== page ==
A MELODIC LIFE JOSEPH FENNIMORE'S NEW CONCERTO DEBUTS SUNDAY AT PROCTOR'S

JOSEPH DALTON Staff writer
Section: LIFE-SCENE,  Page: D1

Date: Friday, October 22, 2004

With typical brevity and wit, Joseph Fennimore has already composed his own epitaph: ``Often wrong. Never in doubt.'' It speaks well to the contradictions and apparent folly of Fennimore's livelihood. In a society where high art is little valued, he's a driven and earnest composer who refers to his pieces as ``ditties.'' Also a virtuoso pianist who studied with the legendary teacher Rosina Lhevinne -- as did Van Cliburn, Misha Dichter and John Browning -- Fennimore's performances these days are heard mostly on CD.


True artists will identify with Fennimore's all-consuming motivation, even if he expresses it in an inimitable fashion.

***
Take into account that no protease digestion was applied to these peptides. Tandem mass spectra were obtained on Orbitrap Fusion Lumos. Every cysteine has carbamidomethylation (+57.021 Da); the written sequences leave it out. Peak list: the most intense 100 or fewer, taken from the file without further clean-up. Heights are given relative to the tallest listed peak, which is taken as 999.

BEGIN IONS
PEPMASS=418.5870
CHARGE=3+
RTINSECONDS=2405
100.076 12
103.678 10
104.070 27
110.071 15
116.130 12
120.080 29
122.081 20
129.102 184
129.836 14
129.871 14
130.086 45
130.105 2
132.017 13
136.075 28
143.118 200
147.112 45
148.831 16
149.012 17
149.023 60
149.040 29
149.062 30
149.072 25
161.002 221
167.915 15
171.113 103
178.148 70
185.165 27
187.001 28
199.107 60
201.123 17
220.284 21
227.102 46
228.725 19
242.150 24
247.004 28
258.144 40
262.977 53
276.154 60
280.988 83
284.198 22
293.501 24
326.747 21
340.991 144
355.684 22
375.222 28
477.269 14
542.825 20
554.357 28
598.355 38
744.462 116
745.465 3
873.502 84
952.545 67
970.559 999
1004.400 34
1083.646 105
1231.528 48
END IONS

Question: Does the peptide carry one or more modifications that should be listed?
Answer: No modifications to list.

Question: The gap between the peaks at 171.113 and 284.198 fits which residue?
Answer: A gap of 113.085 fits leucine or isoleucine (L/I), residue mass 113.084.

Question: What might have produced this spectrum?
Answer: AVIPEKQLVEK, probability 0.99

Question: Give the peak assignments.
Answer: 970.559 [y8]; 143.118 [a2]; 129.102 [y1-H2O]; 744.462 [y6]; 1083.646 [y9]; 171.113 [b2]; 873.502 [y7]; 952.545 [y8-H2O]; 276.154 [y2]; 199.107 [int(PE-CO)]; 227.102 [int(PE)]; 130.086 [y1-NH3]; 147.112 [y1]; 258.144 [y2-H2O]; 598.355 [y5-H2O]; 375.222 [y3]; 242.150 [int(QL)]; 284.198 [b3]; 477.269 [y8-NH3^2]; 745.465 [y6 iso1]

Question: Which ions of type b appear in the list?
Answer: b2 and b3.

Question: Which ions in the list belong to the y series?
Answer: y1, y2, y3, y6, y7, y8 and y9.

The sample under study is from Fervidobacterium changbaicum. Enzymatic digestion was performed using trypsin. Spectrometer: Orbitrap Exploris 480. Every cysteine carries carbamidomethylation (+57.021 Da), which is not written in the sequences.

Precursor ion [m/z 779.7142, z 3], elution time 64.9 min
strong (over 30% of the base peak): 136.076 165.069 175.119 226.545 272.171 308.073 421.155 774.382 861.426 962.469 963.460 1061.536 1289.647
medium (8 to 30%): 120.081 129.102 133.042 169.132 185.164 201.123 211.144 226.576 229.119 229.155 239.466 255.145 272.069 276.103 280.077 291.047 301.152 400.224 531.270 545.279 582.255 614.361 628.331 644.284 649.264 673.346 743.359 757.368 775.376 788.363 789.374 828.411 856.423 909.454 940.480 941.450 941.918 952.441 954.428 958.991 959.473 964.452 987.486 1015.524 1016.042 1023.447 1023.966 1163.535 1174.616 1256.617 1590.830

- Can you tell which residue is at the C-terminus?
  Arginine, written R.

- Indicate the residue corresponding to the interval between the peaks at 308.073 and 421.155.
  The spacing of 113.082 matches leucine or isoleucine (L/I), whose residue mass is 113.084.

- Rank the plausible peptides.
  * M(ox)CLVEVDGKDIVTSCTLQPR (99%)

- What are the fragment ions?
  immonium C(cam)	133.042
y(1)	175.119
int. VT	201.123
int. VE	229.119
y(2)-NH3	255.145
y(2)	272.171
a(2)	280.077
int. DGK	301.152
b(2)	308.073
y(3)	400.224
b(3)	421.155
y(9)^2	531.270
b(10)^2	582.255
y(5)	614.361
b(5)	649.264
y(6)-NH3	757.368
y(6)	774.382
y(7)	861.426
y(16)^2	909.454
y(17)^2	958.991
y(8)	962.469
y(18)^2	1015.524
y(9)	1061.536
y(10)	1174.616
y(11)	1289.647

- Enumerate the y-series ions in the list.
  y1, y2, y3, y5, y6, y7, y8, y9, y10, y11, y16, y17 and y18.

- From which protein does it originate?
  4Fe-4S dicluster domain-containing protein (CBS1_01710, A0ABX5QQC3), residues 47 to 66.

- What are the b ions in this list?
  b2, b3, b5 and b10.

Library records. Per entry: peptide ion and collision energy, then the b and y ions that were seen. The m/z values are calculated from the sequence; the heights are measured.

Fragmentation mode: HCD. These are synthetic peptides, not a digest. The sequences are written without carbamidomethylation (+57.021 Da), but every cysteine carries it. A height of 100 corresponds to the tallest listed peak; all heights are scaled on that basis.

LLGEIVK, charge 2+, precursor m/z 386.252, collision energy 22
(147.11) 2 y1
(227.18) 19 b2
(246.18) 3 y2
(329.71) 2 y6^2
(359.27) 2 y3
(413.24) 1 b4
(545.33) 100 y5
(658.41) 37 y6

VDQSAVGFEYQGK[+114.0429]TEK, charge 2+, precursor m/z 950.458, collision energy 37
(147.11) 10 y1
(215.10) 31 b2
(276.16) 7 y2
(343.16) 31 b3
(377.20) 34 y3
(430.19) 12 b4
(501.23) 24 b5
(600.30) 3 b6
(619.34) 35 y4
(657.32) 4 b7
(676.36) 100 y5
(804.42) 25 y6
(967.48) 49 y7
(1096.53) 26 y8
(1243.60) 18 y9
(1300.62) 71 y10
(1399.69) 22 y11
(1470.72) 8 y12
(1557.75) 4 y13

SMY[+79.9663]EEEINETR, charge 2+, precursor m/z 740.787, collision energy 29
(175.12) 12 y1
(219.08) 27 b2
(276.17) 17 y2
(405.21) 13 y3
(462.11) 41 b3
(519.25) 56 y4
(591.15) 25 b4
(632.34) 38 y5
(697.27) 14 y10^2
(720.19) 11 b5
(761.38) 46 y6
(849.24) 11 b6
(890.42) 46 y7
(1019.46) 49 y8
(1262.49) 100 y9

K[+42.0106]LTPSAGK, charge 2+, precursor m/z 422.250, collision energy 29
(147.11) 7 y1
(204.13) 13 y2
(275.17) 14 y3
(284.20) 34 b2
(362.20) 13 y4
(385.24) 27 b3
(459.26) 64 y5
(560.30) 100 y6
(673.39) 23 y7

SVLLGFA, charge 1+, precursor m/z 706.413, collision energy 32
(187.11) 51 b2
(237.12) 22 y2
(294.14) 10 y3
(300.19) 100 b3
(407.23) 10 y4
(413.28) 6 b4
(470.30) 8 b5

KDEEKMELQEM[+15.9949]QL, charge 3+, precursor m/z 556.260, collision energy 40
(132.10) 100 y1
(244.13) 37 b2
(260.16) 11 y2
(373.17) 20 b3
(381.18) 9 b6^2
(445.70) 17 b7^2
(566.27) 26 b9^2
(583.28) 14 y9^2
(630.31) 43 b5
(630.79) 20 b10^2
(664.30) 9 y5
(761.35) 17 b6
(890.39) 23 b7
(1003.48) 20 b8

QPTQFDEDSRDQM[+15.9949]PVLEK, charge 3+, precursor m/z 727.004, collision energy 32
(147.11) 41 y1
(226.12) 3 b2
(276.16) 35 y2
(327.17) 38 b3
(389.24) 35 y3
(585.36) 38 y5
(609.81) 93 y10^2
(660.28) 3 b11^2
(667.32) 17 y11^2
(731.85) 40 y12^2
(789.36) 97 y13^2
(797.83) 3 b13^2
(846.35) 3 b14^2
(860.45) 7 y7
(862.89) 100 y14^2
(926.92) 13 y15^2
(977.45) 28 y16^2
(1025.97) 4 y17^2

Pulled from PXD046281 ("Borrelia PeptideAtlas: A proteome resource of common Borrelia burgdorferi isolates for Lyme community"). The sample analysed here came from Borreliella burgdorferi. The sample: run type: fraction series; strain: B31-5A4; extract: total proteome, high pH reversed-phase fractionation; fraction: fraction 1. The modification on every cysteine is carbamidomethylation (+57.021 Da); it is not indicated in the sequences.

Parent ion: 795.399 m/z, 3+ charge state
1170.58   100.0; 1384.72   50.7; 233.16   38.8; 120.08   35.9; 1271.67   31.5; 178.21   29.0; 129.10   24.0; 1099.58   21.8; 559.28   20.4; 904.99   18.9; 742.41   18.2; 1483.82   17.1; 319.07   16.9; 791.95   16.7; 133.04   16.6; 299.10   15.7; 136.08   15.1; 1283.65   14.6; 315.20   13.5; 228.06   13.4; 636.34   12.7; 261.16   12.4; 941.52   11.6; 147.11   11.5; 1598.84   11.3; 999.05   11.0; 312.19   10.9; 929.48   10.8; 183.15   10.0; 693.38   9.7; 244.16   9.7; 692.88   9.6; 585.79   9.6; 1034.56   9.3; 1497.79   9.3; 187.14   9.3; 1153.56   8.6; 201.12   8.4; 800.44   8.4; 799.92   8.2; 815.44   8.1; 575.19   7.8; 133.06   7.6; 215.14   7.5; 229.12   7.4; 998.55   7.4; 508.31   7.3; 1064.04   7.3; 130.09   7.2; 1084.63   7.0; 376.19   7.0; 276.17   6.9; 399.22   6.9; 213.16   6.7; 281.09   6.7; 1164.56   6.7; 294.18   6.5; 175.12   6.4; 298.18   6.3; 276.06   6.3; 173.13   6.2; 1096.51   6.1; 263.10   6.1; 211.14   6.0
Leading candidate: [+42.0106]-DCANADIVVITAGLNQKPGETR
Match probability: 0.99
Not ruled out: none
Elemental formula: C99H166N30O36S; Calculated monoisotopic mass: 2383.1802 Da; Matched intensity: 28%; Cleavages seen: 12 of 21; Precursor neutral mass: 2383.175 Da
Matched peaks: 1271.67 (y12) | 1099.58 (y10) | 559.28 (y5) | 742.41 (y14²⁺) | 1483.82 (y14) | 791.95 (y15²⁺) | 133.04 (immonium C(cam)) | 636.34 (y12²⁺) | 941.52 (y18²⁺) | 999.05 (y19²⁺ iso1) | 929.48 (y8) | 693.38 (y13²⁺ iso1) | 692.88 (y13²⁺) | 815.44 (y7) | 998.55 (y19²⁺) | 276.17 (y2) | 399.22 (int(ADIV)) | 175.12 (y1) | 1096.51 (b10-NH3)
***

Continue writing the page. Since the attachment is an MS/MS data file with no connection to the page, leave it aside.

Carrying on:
``With music, it has to be a deep-within emotional need and some sort of genetic predisposition for sensual satisfaction through the ears,'' says Fennimore, 64. ``Maybe some sexual nerve endings are in the ears instead of somewhere else.''


Born in New York City and raised in Ballston Spa and Colonie, Fennimore, a current Albany resident, made his debut with the Schenectady Symphony Orchestra as a seventh-grader in 1953, playing Hadyn's D Major Piano Concerto. ``I still have a tape (of the concert) -- it's not laughable,'' he says.


His latest debut is also with the SSO. The new Tenor Concerto for trombone and orchestra will receive its world premiere Sunday at Proctor's Theatre in Schenectady with soloist Andrew Pollack and conductor Charles Schneider.


``He's one of the finest and most underappreciated American composers today, as well as a phenomenal pianist,'' says Washington Post culture critic Philip Kennicott. A Schenectady native and former piano student of Fennimore, Kennicott also has been a music critic for Newsday and the St. Louis Post-Dispatch.